It was Floarea who replied to Gwen, though. “Oh, but you do. You’re in all of us, Gwen.” Gideon still thought it was odd that Floarea had immediately seen who and what Gwen was, and seemed to accept without question that the anchor of magic was sitting at her table about to eat a meal with her. “Our ancestry is really your ancestry. The same magic that ran through Guibran also ran through you, as it now runs through me, through Tink, and Harmen—my brother—through many of us.” Floarea nodded to those around her, and Gideon wondered how many of them were from the Mirga family line.
Gwen smiled, but there was something behind it that told Gideon she wasn’t entirely comforted by Floarea’s explanation. He remembered talks they’d had centuries before during her first visit to this realm. She’d wanted to be a part of something, wanted to belong. To have family. A last name. Floarea was right about Gwen having history, and he wondered for the first time if she knew where she came from. He needed to remember to tell her how she became the anchor in the first place.
The evening gave way to night as they filled their stomachs with good food and drink. Gideon hadn’t intended to stay when the dancing began, but he found himself surrounded by nearly every witch and warlock in the encampment as music swept them away on the dance floor. He’d had no shortage of offers to dance from the bold women of the Komolvo camp, but he felt he had to keep Gwen close. Without him, she was completely vulnerable to anyone who wished to harm her. Much as he wanted her to complete her task so she could leave, he wouldn’t put her in danger.
He wasn’t sure how it happened. He’d been so sure to hold her at arm’s length. But Gwen began to work her way back into his heart. She was different than he remembered, and yet the same. This Gwen was naïve, but that probably came from her lack of memory of the last time she was here. She didn’t seem to know how powerful she really was. How brave she was. He had watched her throw herself into harm’s way to save magic two hundred years ago despite not having magic of her own, and he had no doubt she’d do so again today if need be.
Other things about her were so familiar they made him ache. Her smile, or the way she pushed her curls from her eyes. The way she wanted to be everyone’s friend. Her laugh. All of it made him want to go back in time. To be able to hold her again. To love her again without the pain of her betrayal between them.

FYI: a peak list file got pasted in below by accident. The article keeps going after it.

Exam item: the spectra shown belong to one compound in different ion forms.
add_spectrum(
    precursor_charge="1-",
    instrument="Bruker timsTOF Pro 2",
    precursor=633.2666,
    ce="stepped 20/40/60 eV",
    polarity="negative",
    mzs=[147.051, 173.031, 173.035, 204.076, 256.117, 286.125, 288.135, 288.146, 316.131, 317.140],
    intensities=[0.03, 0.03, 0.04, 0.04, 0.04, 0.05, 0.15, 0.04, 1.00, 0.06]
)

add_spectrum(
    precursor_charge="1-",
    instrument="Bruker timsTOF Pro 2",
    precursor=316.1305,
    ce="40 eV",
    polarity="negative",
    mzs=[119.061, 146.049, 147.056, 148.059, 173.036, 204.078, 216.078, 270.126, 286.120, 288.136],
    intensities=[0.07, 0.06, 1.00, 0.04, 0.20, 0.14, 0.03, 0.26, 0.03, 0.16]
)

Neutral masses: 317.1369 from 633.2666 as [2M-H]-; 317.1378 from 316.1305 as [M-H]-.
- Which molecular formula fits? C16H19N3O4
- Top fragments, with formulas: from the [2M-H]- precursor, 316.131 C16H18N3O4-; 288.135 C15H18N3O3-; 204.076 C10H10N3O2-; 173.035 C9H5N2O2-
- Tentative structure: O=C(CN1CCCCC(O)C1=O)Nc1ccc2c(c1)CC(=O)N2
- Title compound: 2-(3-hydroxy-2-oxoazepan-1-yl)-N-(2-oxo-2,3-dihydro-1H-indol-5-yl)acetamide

Without conscious thought, Gwen was suddenly in his arms, her body pressed to his as they moved with the music, and she felt so right. So damned good, he wanted to lose himself in her.
She smelled incredible. As he lowered his head to kiss her lips, it was as though he’d come home. As though the last two hundred years of aching for her, of hurt and anger, had never happened. It was washed away in her arms, her kiss.
Part of Gideon knew this wasn’t right. There seemed to be a fog building around his brain, and he couldn’t think straight. Couldn’t stop what was happening. But he should stop it. That much he still knew.
Gwen was kissing him back, reaching up to his shoulders to pull him in, her scent surrounding him in a spell he was utterly lost in. They swirled on the dance floor, the faces of the others lost around them. But no, that wasn’t entirely true. Two faces kept reappearing amidst the swirling dancers. Tink and Minerva’s. Only they weren’t dancing. They were watching. Watching him.
Anger tore through Gideon as he felt the spell swallow them, as he realized they’d been enchanted somehow when he hadn’t been expecting it. He’d somehow let down his guard. He shook his head and rolled his shoulders, throwing off the spell with a roar.
Gwen stared at him in shock, but he didn’t offer an explanation as his eyes sought out Tink and Minerva in the crowd. Their faces were the only ones he’d been able to see clearly during the spell. That had to mean something. But they were gone, and all around them, the gypsies danced as though nothing had happened.
“Come on,” he growled at Gwen, tugging her through the crowd, ready to crush anyone who tried to stop them. He should have known mixing with the Komolvo was a dangerous idea. Why the hell he brought Gwen there with him, he didn’t know. But it had been stupid, that was for sure. He shouldn’t have put her anywhere near the danger.
As she followed along behind him, he knew he was lying to himself. He didn’t truly believe they’d been in danger just then. No one would have been able to hurt her with him there, spell or no spell. For them to put him in that trance, he had to have half wanted what had happened.
He laughed and shook his head again, ignoring Gwen’s questioning look. Half wanted was a load of shit. He’d wanted her in his arms, wanted to taste her, to drink from those lips again, with everything he was. There was no halfway about it. It had only been a day and he was losing himself to Gwen again. And that was something he couldn’t afford to do.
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Saving magic should have been easy for the Boogeyman. Operative word: should.
Throw in the witch who gutted him two centuries before, the Jersey Devil, and the Glass Slipper Initiative, and he was screwed. Oh yeah, and he also had to guard his heart from the one witch who had to power to bring him to his knees. Not a problem.
This novella is part of Robyn Peterman's Magic and Mayhem Kindle World. If you love Robyn Peterman, you won't want to miss meeting Baba Yaga's baby brother, the Boogeyman. Lori Ryan brings her signature suspense, humor, and steam to the Magic and Mayhem World.
Buy it today and fall in love with every child's worst nightmare!